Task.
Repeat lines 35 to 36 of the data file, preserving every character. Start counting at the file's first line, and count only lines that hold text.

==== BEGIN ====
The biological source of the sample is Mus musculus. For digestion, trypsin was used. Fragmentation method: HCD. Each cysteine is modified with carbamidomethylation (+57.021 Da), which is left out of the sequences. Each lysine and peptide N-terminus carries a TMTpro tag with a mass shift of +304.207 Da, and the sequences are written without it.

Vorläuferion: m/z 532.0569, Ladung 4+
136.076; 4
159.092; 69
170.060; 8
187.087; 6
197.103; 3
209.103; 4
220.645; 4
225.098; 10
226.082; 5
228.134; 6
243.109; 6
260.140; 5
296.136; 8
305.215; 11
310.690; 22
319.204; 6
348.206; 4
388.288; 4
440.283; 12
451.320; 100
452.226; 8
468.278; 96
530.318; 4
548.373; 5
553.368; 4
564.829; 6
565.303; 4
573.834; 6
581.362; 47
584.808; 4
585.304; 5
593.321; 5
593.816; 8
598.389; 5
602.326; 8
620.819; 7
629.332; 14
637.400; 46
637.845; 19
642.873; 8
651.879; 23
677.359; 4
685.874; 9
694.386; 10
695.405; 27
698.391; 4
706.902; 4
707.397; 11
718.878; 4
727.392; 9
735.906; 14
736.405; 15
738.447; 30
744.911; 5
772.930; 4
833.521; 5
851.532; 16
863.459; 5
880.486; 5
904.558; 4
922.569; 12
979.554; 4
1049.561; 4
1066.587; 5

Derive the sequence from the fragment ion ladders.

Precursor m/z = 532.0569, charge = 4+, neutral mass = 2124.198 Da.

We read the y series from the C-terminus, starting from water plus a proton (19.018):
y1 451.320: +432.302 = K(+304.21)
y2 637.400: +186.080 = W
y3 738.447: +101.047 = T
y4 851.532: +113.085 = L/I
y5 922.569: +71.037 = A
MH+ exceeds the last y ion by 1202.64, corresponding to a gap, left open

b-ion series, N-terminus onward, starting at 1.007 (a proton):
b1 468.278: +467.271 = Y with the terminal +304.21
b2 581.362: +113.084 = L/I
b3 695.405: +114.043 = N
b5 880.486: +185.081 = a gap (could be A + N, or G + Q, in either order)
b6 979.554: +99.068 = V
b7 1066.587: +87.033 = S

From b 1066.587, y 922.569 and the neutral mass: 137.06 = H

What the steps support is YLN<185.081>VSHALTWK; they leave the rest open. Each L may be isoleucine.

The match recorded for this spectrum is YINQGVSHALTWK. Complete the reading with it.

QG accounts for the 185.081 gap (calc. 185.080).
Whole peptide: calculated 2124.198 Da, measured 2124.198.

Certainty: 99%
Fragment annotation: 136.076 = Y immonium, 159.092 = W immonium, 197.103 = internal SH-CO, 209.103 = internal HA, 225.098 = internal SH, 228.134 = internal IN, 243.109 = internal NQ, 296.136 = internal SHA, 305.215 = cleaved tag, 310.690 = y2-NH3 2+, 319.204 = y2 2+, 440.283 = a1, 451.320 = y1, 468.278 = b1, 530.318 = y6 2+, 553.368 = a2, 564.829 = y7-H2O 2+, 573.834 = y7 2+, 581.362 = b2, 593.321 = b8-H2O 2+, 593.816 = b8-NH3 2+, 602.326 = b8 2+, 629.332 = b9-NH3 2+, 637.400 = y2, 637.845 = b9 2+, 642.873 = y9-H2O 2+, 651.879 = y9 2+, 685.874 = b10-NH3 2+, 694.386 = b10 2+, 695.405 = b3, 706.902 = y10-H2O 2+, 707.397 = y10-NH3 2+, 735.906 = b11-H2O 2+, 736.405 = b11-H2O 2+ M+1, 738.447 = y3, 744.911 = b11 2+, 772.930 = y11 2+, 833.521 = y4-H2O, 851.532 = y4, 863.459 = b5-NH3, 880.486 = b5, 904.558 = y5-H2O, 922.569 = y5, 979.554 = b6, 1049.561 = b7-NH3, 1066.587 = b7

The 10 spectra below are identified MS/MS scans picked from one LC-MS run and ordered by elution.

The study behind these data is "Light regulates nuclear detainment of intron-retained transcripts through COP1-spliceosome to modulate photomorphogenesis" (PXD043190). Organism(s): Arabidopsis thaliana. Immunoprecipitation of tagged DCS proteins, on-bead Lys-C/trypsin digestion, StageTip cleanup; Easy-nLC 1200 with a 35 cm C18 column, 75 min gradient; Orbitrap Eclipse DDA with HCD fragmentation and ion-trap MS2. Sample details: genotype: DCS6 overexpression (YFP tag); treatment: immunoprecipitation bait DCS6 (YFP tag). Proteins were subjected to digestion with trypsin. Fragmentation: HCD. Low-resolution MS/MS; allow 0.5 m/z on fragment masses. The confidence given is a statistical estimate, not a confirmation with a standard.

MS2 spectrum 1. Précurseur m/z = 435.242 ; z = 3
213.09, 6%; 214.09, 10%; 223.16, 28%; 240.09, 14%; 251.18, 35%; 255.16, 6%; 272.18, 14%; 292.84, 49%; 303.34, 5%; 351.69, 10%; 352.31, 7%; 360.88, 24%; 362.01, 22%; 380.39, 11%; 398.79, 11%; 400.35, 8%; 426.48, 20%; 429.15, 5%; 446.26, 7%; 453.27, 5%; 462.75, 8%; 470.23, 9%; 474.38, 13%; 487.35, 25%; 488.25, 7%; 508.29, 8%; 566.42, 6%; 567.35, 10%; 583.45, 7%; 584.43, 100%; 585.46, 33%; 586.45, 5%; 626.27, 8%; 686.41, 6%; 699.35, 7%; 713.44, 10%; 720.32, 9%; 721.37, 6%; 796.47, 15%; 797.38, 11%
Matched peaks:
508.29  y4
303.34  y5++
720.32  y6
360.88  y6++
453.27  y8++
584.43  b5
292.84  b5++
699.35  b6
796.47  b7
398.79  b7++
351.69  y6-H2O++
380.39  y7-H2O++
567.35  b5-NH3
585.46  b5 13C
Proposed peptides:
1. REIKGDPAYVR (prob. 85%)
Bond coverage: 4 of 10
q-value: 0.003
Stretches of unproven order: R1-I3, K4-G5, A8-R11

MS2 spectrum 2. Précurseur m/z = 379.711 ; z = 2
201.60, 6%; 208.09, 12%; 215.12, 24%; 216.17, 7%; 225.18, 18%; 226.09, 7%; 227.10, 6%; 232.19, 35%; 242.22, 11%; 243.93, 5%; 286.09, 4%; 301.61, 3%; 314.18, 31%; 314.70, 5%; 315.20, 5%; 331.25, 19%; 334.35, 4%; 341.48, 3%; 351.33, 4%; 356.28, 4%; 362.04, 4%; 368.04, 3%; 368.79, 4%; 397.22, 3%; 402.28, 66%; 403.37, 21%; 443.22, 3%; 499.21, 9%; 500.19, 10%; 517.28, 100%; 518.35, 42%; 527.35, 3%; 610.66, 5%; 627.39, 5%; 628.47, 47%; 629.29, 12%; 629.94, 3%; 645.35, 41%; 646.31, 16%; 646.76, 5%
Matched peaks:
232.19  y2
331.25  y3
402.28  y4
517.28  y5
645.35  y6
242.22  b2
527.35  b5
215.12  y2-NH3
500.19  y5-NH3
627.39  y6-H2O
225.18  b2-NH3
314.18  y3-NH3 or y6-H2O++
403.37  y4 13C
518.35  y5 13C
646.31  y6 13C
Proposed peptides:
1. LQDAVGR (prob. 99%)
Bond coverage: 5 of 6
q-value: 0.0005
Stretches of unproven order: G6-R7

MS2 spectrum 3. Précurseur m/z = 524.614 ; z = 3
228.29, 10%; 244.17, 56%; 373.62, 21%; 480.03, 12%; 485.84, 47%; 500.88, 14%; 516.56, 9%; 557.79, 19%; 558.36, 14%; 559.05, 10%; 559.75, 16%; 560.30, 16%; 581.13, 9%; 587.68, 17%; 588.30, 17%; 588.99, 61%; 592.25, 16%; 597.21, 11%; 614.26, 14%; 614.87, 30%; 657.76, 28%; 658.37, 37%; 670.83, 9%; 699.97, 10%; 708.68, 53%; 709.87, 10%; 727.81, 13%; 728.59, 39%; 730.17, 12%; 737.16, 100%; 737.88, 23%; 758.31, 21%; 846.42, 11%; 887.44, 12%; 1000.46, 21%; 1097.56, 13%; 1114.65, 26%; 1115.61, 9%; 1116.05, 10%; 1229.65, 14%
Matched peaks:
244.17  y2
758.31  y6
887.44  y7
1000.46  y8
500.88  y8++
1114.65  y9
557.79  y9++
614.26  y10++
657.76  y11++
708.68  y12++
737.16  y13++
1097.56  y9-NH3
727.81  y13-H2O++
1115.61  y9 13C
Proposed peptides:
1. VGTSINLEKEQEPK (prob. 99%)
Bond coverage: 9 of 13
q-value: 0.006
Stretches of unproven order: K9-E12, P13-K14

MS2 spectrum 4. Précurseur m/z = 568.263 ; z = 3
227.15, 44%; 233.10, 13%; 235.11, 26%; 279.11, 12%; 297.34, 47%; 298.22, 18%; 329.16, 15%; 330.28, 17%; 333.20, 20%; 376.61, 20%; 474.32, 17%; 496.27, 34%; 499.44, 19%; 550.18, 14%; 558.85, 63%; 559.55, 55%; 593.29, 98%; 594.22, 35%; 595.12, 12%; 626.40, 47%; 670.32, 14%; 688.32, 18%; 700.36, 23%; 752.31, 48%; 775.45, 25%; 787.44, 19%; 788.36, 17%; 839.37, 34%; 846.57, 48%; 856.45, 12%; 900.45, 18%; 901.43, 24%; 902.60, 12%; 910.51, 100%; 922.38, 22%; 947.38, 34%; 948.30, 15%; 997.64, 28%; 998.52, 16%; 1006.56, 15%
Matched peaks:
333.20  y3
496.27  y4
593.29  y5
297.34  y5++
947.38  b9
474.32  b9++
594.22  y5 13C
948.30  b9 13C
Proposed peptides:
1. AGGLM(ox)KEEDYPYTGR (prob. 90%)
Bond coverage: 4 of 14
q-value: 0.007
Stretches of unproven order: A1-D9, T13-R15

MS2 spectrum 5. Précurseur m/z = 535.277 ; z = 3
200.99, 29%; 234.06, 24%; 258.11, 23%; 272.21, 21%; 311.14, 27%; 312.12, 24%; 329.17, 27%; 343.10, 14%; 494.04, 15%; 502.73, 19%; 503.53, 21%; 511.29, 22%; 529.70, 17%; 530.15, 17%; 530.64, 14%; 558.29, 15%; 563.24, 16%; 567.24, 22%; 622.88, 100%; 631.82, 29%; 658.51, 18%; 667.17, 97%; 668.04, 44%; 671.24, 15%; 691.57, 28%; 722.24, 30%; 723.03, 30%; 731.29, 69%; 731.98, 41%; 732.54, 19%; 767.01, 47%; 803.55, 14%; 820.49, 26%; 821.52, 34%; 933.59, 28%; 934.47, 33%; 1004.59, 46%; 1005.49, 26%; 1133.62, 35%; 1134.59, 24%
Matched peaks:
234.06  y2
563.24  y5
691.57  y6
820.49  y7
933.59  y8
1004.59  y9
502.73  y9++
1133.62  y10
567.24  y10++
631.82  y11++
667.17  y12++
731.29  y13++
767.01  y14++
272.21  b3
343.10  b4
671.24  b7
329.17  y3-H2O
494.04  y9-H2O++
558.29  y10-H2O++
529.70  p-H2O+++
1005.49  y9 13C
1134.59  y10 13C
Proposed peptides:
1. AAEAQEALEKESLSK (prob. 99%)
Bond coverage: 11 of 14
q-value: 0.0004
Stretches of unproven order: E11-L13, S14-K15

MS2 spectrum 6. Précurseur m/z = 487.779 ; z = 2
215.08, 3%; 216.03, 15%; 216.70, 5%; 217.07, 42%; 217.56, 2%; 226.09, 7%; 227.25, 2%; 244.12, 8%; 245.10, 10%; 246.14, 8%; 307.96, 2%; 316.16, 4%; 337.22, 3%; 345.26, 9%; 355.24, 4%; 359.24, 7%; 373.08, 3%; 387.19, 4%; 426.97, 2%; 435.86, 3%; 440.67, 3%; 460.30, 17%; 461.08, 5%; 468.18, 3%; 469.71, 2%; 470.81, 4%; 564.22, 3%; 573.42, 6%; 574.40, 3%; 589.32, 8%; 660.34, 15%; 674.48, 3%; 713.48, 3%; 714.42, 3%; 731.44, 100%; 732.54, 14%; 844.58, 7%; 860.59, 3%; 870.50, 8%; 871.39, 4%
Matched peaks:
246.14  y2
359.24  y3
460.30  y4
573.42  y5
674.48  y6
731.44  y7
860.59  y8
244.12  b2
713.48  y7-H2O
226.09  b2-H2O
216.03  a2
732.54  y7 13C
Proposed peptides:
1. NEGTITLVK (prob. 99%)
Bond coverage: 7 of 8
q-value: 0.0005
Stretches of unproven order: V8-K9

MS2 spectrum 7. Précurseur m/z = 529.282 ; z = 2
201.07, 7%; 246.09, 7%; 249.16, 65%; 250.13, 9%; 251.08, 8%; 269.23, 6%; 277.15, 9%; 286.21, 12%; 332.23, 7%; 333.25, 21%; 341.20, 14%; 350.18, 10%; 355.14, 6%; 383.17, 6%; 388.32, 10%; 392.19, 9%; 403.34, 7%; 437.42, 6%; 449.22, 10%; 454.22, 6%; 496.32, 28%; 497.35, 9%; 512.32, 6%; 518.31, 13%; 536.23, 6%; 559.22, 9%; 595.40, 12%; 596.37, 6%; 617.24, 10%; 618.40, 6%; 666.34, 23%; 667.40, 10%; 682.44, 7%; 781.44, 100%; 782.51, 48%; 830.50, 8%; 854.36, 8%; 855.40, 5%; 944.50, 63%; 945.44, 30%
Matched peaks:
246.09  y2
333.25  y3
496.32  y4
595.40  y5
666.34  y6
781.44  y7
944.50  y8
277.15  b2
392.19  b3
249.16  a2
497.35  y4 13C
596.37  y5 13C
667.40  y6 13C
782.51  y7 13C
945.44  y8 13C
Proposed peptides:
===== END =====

593.816; 8
598.389; 5